English soccer: Everybody’s got problems

One of the joys of visiting England and taking in the soccer scene is that you realize how wonderful it is — and how different it is from the conventional wisdom of those who think the version in the USA and Canada can’t compare.


My trip to Reading’s Madejski Stadium and my happy purchase of When Saturday Comes at non-import prices reminded me of a few things …

1. English soccer doesn’t turn its back on kids. Reading had a small “family stand,” but honestly, the whole place is family-friendly. The ample concession stands had plenty of options for young ones, along with the beer that has to be consumed in the concourse. Outside the stadium, mascots roamed about, and kids could take a few kicks to see how fast or accurate they were.

At halftime, a youth team piled onto the field and split in two. On each half of the condensed field, players took turns taking a pass from a coach and taking a shot against a goalkeeper. They called this exercise “American-style penalties.”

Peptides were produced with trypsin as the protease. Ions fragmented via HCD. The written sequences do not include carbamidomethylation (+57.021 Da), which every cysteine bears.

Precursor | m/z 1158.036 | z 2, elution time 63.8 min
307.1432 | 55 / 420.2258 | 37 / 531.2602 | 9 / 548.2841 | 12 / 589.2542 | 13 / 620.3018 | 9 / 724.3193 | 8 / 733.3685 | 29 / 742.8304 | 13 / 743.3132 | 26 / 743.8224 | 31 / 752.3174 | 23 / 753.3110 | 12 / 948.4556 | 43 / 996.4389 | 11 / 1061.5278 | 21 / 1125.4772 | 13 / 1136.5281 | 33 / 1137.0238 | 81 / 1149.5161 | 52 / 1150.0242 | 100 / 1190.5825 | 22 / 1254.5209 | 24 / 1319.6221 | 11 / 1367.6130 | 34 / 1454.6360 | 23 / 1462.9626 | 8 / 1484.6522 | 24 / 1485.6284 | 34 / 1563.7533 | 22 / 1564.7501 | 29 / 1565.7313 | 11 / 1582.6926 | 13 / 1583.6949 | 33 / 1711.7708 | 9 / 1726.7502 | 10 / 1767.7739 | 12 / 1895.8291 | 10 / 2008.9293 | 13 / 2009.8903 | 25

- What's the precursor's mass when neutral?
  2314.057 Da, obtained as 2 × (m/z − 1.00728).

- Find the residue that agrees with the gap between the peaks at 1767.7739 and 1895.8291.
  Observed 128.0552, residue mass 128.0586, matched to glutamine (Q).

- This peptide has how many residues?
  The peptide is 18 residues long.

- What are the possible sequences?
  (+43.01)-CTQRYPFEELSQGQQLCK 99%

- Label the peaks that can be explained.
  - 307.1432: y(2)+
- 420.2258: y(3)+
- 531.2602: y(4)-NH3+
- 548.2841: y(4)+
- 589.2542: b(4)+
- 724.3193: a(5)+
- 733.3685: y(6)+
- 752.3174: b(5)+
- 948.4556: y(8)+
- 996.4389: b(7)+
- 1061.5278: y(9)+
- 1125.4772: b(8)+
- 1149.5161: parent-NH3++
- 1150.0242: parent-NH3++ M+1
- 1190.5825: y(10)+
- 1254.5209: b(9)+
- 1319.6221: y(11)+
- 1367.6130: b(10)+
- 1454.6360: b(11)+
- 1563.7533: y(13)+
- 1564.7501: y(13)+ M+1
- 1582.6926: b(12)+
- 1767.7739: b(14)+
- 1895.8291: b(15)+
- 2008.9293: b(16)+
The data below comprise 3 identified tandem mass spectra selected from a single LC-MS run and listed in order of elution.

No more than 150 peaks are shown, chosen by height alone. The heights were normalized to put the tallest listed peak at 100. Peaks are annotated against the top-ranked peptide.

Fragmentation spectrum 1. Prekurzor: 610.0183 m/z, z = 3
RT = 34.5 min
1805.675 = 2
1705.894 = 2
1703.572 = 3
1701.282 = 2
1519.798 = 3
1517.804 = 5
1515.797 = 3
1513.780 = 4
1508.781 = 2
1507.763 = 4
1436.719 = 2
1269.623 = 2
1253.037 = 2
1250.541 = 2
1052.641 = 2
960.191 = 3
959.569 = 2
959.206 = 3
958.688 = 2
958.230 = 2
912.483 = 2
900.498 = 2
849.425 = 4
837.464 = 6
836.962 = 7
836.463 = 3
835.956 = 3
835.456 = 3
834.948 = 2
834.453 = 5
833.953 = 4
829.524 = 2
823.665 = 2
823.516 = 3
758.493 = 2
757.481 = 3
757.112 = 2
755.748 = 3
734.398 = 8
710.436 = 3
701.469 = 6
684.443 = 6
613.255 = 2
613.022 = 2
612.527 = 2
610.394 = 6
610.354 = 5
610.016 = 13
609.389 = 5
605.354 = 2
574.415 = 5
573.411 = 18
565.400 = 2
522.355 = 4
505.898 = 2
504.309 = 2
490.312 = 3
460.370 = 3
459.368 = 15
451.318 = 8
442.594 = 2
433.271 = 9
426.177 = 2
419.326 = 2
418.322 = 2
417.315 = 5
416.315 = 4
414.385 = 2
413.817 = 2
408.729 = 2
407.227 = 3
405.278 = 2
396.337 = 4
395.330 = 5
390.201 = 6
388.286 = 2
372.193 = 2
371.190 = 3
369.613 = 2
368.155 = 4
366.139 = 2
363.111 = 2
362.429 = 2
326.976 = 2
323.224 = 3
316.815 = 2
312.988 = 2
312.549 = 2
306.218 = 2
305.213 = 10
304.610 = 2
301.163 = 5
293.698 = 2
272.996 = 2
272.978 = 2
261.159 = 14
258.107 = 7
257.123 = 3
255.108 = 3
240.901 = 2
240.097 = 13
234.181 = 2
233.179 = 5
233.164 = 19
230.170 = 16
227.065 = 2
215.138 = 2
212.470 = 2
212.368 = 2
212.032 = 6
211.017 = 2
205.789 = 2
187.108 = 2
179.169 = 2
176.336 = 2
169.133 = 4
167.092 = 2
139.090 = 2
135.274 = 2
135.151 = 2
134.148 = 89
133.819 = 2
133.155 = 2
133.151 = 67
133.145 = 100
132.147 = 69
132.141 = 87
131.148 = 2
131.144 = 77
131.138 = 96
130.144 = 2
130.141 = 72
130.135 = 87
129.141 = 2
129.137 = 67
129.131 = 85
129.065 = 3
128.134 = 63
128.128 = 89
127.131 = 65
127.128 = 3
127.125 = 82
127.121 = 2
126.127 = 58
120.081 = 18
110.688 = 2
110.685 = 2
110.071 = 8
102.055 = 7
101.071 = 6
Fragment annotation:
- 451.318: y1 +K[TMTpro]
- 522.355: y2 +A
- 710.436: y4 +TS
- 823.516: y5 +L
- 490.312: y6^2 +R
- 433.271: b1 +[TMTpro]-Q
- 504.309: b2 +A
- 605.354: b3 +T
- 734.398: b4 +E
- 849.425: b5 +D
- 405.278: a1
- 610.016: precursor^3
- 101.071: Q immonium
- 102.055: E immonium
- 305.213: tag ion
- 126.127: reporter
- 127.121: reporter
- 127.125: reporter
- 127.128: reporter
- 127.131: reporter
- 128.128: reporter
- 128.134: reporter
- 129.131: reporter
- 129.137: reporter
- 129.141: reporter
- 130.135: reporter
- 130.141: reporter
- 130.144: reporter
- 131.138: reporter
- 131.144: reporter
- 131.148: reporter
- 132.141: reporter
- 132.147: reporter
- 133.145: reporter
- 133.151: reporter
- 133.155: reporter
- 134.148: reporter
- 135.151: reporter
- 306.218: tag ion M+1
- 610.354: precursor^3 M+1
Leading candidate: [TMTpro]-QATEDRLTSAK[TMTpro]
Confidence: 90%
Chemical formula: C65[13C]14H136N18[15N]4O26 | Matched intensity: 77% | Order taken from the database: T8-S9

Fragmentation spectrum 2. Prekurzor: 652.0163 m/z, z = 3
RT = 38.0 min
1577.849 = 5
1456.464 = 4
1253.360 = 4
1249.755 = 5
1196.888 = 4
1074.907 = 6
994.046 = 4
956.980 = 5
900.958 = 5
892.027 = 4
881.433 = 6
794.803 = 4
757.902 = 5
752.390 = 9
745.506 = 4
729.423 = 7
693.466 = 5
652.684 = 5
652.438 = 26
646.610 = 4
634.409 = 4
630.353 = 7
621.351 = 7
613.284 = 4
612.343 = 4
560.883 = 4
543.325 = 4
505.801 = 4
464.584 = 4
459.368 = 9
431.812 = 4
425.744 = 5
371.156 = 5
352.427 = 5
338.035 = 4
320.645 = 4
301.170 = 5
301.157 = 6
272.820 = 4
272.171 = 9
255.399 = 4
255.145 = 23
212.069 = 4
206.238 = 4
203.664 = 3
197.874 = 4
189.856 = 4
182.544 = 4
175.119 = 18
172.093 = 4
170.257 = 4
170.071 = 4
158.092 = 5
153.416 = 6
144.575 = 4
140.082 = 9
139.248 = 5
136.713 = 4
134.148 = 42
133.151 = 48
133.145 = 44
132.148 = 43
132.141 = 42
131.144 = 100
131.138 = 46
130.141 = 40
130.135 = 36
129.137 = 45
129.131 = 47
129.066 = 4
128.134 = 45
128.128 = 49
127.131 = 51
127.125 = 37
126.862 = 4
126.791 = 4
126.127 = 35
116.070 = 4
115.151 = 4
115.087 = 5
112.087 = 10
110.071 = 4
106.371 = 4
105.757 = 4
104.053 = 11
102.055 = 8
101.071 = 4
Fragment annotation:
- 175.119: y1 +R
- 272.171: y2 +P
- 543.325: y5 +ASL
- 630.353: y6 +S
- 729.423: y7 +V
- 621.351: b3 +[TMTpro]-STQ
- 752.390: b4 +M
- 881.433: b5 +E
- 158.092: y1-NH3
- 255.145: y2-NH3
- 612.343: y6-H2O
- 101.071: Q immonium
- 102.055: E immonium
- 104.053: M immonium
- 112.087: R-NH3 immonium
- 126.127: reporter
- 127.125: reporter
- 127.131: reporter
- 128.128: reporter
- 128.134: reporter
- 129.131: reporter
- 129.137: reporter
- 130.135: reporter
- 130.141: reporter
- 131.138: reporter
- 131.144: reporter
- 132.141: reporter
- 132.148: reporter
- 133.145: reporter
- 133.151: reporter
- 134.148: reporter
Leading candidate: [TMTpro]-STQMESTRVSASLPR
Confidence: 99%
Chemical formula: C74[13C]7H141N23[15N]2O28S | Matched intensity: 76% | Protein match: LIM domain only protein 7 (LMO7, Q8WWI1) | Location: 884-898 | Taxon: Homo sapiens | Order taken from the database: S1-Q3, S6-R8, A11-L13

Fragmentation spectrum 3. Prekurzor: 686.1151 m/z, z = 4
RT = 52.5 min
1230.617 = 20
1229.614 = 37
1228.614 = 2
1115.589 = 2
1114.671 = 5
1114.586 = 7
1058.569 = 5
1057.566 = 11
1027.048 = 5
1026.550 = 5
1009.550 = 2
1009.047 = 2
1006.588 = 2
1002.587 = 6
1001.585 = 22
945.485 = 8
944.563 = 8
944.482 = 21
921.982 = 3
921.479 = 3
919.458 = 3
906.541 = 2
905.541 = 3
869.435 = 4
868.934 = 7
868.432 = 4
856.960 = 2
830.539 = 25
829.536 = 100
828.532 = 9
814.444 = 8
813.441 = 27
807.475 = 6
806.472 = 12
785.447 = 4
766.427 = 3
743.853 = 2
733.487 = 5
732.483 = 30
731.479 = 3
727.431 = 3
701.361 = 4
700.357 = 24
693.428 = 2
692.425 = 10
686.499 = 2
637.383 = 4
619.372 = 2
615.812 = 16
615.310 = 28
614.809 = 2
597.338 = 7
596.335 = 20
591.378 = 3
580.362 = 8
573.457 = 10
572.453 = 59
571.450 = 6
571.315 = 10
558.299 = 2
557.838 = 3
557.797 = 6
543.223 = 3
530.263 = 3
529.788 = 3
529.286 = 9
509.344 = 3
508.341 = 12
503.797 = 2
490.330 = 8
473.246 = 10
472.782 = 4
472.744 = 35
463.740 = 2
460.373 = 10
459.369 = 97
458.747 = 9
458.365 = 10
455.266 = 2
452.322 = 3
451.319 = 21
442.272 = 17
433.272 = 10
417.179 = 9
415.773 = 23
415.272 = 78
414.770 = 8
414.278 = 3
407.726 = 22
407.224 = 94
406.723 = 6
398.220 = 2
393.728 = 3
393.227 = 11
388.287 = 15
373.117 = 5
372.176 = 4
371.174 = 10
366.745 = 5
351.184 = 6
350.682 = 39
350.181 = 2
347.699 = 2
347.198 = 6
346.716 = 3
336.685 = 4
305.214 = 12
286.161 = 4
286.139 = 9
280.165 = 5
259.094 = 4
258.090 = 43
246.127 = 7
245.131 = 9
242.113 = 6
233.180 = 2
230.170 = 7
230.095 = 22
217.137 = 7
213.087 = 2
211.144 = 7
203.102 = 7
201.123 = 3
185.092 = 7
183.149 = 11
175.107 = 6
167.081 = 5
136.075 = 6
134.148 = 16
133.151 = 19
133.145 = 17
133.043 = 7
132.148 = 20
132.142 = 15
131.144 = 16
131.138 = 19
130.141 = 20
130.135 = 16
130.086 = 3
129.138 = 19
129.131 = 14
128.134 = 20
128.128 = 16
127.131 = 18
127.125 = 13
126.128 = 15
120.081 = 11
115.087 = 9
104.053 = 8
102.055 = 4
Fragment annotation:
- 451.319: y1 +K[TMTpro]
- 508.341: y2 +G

2. English supporters aren’t all that demonstrative. The Rose City Riveters posted a thoughtful piece on women’s soccer supporter culture, lamenting that their percussion and chanting wasn’t enough to turn all the kids at Sky Blue’s Yurcak Field into authentic supporters.

First of all, give the Riveters full credit for turning the Proclaimers’ classic tune into a chant about hauling a drum 3,000 miles. That’s beautiful. And it would fit right in at the Madejski, where Reading supporters answered Leicester City supporters’ boasts about being promoted to the Premier League with a reminder that Reading holds the record of 106 points in the Championship — one that Leicester can’t quite catch. (A couple also yelled that Leicester will be back in the Championship again after one season up, and if Leicester doesn’t come up with some skill to match its speed, they’ll be right. The ball goes inside the touchlines, guys.)

Drums? Maybe one. Tifo? Nah — Leicester had a couple of banners that said “Leicester City” just so you’d know which stand was the away stand. Standing? Against the rules.